05. Bring a baby carrier. A baby carrier is my number one travel accessory. Ruby is always calm in it and loves watching people and her surroundings. No matter what her mood, it's a guaranteed pick-me-up. There are so many times in the airport that you need all of your hands available while taking off your shoes, presenting your boarding pass, folding and shoving your stroller through security, and pulling out laptops and toiletry bags and "baby fluids"—as well as taking the airport shuttle, checking bags, and waiting for cabs and rides. We'll still bring the stroller plane-side to use if she needs to nap while we wait for our flight to board, but the carrier ends up getting used most of the time.

06. Dress for flying with a baby. If you're nursing, button down shirts and an easy-to-access nursing cover are a must. I love the Dria cover because you can keep it on throughout the flight without it looking like you're wearing a nursing cover. Also, whether you're nursing or not, bring an extra shirt for you and some extra clothes for baby, should one of you get peed on at some point during the flight!

07. Feed at take-off and landing. Whether you nurse, use a bottle, or a pacifier, give baby something to suck on at take-off and landing. The swallowing help their ears regulate to the change in pressure. Even if you're nursing, I'd recommend bringing a bottle in case you're in a situation where whipping out the goods just isn't possible or comfortable—you always have the bottle as back up.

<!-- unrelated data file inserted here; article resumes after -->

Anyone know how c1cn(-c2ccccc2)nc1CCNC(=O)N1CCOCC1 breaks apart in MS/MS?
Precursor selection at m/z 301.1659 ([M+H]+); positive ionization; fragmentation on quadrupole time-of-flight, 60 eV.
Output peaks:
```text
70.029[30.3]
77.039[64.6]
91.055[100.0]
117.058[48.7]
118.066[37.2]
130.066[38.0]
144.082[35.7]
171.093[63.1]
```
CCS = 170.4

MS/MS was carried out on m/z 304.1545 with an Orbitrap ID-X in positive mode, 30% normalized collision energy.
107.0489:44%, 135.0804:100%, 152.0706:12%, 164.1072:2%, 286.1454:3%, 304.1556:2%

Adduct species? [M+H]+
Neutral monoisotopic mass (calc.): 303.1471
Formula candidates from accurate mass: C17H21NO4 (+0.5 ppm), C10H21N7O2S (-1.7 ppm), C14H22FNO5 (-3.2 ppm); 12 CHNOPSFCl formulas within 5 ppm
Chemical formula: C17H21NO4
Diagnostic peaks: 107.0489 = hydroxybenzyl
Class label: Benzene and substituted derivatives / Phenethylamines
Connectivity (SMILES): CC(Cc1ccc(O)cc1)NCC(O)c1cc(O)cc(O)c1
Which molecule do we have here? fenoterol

08. Bring a couple new or much loved toys. We kept the number of toys we brought on the plane minimal and brought two things that we knew she liked that didn't have a million pieces and could easily be recovered if it drops on the floor. Turns out though, an empty water bottle and empty cracker box were Ruby's favorite distractions during the trip. Also, these Baby MumMum's kept her happy for long periods of time.

09. Try overnight diapers. For short flights {less than a few hours}, an overnight diaper mights help you get away with not having to change a diaper if your baby doesn't have a big accident or doesn't get fussy with a little wetness. We didn't have to change any diapers for our flight to San Francisco, but had to change half a dozen or so during the flight to Philly. Even though Ruby is used to wearing her overnight diaper for 10-12 hours straight during the night, that's while she's sleeping and not aware of it. When she's awake, she's not a fan of having a wet diaper for very long at all.

10. Say sorry with earplugs & lollipops. For the above mentioned breakdowns on the plane, should it ever get really bad, it's nice to offer a peace offering to your nearby passengers. We handed out foam earplugs and lollipops. Most people are really nice and understanding, but we always want fellow passengers to know we appreciate their patience and understanding...and that babies sometimes cry on planes. It is what it is, and all we can do is our best to keep them happy and calm during the flights and hope no on gets too upset!

I'm sure some of these things might change once Ruby is walking as there's a whole other set of issues to deal with once they are mobile. So, these are my musts for a non-walking baby. Any other tips you parents out there have discovered when flying with your kids? — Joy

{iPhone photos by Oh Joy. Gear shown includes: Stokke MyCarrier, Stokke Xplory, Orbit stroller with color pack.}